It’s real but surreal: Hamilton, the hottest show of its generation, opens Friday as a streamer! There’s no giant launch party, no massive media campaign. This will not be My Fair Lady time revisited.
But the “non-event” is an appropriate metaphor for the challenges facing Hollywood in launching “new” product to a comatose pop culture. Disney paid $75 million for the rights to Hamilton, with Bob Iger leading the negotiation –and then the renegotiation, when Disney decided to back off a theatrical release.
This is exactly that moment of summer, of course, when Hollywood annually props up its tentpoles and mobilizes its Big Spend. The stars dutifully line up for their media encounters, and social media is ablaze with hype.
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This summer, on the other hand, we instead are prepping for Zoom interviews and virtual premieres – with the brave new world of on-demand providing a few exceptions. Judd Apatow has taken to the media to chat amiably about the goofy “relatability” of his star, Pete Davidson. His The King of Staten Island scored friendly reviews and solid audiences on-demand.
Last week, Focus Pictures brought forth Jon Stewart’s satire, Irresistible. Stewart lectured interviewers that the political arena had become “redundant and corrosive,” words some critics also found descriptive of his movie.
Throughout the pitches for their new productions, the subtext was clear: This isn’t Netflix or YouTube, folks, so buy some tickets. Then hit the couch.
All this pent-up virtual energy still has left the studios scratching their heads: How do they go about teeing-up their blockbusters at a moment when playdates keep shuffling and festivals disappearing? Can there be some new magic formula?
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Paradoxically, the most effective media launches in recent seasons have been engineered not by the studio gurus but by the “newcomers” at Netflix. Eager to prove its cred to filmmakers, the streaming giant out-maneuvered the majors in launching successful theatrical runs for Roma and The Irishman. The big “sell” on Roma was art; on The Irishman, it was nostalgia. Sony mobilized a more traditional movie star campaign around Once Upon a Time in Hollywood.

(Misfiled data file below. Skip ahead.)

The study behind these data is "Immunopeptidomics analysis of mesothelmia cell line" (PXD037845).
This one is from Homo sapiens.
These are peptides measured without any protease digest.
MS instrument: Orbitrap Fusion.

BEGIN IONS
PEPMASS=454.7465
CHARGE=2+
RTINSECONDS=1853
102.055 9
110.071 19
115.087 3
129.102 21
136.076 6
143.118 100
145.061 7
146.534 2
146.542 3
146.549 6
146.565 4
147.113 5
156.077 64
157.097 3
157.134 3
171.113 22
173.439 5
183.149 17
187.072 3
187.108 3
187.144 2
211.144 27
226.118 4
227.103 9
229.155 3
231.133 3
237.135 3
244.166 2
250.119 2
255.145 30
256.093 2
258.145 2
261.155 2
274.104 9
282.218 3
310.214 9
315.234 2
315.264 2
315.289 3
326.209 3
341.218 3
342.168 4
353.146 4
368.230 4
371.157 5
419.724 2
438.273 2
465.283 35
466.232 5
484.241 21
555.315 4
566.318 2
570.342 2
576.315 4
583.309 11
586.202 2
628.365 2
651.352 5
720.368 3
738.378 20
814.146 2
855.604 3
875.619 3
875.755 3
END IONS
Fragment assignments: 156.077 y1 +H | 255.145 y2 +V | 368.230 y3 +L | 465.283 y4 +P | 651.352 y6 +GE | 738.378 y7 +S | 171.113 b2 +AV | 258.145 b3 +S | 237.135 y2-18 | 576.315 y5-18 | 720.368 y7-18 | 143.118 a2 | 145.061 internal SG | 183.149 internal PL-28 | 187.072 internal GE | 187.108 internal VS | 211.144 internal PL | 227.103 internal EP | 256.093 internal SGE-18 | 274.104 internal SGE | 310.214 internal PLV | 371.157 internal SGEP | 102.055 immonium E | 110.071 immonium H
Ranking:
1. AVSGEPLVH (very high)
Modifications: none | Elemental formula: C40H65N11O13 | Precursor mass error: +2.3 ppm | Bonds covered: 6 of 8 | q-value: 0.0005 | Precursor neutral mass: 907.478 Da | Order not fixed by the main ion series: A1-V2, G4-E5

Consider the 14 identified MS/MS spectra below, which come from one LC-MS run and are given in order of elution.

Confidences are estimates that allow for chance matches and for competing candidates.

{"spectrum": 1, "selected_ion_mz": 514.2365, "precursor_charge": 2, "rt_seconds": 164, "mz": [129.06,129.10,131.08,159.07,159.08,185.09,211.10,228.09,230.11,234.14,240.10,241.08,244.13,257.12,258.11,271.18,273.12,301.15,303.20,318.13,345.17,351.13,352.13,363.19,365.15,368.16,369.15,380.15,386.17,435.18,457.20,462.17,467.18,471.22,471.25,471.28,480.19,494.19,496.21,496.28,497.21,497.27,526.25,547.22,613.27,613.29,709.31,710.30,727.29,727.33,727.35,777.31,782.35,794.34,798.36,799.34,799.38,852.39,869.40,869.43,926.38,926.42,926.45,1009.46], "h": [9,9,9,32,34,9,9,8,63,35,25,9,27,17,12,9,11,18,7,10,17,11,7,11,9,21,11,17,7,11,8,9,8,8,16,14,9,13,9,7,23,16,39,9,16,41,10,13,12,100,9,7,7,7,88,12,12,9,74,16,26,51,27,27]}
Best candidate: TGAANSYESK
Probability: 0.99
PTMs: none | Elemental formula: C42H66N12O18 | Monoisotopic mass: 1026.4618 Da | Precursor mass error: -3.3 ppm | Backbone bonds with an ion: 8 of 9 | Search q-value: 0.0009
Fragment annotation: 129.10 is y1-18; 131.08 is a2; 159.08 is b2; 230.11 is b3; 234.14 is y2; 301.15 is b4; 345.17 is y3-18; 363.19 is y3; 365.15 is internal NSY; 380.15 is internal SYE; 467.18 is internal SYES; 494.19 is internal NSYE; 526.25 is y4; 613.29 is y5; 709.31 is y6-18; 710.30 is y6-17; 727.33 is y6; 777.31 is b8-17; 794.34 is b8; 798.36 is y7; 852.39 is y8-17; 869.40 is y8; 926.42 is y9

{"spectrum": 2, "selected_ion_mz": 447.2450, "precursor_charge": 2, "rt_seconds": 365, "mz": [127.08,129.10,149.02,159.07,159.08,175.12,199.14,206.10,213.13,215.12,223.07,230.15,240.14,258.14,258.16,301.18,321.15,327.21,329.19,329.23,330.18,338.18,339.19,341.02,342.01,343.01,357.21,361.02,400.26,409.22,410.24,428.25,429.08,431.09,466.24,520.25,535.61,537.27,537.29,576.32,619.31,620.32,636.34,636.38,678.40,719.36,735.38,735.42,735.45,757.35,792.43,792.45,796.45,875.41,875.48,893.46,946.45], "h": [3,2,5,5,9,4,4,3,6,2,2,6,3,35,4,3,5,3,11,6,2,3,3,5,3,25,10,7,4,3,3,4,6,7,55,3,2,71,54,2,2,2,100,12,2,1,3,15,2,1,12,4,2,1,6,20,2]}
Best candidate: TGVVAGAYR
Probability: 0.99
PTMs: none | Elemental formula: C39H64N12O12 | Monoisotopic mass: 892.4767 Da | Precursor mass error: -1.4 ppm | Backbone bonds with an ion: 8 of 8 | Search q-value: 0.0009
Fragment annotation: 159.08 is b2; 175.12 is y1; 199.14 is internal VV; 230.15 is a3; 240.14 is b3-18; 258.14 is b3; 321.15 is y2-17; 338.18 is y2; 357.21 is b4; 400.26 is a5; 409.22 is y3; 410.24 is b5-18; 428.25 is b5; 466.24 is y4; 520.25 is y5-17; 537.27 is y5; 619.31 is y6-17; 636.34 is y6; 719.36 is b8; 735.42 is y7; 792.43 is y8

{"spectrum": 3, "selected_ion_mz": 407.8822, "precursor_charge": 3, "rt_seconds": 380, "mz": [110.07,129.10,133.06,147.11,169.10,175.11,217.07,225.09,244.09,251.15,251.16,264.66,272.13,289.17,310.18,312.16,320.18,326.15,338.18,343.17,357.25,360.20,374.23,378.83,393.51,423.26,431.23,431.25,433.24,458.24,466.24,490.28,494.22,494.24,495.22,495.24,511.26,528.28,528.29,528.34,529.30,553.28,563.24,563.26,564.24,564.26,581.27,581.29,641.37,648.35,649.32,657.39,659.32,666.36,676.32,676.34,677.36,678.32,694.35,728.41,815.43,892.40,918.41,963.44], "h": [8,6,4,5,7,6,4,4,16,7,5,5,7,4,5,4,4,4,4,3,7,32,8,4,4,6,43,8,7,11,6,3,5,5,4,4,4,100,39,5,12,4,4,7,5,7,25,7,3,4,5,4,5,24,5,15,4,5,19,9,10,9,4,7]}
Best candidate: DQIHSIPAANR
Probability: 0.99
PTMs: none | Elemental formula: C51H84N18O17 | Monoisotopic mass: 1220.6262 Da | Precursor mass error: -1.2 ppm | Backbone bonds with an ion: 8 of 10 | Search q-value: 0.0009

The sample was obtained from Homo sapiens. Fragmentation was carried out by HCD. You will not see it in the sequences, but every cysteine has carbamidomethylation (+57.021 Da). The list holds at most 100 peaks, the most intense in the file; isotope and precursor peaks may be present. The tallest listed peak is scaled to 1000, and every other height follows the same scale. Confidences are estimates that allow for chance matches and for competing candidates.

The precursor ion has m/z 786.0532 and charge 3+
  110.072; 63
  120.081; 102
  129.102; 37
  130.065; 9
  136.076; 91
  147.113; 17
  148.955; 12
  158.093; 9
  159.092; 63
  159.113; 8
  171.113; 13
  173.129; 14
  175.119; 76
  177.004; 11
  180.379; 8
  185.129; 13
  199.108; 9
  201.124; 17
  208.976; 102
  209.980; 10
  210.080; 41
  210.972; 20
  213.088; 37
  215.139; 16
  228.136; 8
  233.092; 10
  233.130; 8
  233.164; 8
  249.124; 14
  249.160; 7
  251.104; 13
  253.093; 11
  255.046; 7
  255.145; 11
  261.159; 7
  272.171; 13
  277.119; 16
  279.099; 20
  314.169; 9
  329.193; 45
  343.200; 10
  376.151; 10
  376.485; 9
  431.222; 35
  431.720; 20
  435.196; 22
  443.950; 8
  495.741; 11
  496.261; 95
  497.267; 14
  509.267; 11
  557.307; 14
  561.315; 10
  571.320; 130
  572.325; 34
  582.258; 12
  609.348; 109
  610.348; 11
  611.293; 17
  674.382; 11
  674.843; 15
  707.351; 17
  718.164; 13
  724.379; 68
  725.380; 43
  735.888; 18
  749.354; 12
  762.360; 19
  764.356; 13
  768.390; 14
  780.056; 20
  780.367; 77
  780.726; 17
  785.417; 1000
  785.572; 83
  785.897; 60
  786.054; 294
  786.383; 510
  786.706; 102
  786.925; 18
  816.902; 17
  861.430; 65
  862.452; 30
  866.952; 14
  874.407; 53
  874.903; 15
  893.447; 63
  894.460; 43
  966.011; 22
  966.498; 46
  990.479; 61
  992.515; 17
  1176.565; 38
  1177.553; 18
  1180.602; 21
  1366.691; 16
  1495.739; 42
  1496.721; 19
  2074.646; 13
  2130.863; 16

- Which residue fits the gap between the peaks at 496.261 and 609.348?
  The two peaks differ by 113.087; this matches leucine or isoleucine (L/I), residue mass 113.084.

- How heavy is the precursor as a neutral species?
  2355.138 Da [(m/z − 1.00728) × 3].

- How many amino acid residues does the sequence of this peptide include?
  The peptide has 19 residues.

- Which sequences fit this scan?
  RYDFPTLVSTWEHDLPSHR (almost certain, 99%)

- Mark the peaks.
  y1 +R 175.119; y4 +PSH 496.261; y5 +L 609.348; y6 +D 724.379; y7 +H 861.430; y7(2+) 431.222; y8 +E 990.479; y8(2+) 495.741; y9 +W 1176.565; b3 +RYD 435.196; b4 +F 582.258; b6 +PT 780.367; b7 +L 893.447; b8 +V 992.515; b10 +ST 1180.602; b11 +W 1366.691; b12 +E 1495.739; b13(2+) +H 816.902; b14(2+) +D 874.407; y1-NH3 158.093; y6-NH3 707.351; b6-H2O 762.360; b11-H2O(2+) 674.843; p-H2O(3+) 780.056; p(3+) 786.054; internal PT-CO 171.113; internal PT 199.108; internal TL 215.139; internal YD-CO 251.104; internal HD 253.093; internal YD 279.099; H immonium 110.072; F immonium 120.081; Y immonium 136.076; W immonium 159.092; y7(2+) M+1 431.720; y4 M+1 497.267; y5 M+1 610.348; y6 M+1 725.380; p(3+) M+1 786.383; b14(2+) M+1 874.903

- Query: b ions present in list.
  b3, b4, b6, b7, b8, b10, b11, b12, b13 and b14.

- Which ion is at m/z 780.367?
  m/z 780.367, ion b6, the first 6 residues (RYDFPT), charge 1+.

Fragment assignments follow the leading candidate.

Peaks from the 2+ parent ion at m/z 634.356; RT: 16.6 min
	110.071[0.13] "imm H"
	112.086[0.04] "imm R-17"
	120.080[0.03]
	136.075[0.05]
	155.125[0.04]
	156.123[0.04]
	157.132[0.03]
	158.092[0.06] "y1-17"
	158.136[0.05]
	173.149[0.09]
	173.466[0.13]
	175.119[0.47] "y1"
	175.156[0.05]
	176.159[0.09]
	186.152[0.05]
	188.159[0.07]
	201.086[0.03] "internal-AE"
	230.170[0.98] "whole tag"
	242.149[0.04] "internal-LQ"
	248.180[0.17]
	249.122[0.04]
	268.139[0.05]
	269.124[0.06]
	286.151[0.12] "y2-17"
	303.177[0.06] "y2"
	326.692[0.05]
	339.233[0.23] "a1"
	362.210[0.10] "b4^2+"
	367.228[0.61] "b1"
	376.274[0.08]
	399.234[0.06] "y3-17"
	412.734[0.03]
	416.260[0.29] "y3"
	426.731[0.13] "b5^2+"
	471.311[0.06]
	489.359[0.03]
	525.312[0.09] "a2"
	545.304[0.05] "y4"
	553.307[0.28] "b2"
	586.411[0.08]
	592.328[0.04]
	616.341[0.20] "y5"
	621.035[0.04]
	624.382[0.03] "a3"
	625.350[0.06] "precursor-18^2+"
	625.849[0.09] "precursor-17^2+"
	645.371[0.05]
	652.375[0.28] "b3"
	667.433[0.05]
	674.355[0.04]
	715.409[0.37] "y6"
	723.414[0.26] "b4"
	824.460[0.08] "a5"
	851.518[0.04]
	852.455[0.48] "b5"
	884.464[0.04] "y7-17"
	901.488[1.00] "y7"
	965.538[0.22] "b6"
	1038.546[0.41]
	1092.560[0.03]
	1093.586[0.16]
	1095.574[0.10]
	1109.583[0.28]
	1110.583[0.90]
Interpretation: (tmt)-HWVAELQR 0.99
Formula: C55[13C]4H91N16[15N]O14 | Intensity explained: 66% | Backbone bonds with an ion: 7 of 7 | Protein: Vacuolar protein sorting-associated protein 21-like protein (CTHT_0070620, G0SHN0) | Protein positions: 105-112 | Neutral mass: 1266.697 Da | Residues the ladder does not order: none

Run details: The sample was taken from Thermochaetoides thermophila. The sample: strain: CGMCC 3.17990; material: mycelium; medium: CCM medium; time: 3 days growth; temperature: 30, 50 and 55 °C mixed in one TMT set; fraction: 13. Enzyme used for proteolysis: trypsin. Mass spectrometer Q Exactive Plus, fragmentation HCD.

While tactics are crucial, Warners has yet to show its hand on Tenet, the now-mid-August release directed by Christopher Nolan. The trailer harkens back to his earlier success, 2010’s Inception, but Tenet doesn’t have Leonardo DiCaprio in his cast, infiltrating the minds of other bewildered characters (Tenet stars Robert Pattinson, John David Washington and Elizabeth Debicki). Nor does it have the mythic aura of The Dark Knight nor the historic weight of Dunkirk. The media interviews will rely heavily on Nolan himself, whose severe, cerebral presence might not ideally fit pandemic sensibilities.
The Disney marketing machine would seem to have an easier task with its delayed release of Mulan. All the Disney catchwords will be on full display – a fearless young woman, an epic fable, a legendary warrior. But will China be ready for this aggressively international saga, and will Disney’s faithfully “Frozen” audience?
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Disney’s immediate task would seem more easily achievable, yet also challenging – that is, unveiling Hamilton to a “family” audience that might be anticipating more familiar fare. Brilliantly shot and recorded, Hamilton is not a cinematic adaptation but rather the actual stage show. Its historic depth and outbursts of arcane dialogue was described by one theater critic as “a lightning hip hop course at Harvard.”
By launching Hamilton on Disney+, Iger has embarked on a courageous mission: Hamilton is at once a Disneyland thrill ride, an opera of diversity and a blazingly patriotic Fourth of July celebration. While Broadway consistently found the show to be a miracle if invention (as did I), a portion of the Disney audience may inevitably be stricken with culture shock.
What more could be asked of a movie launch?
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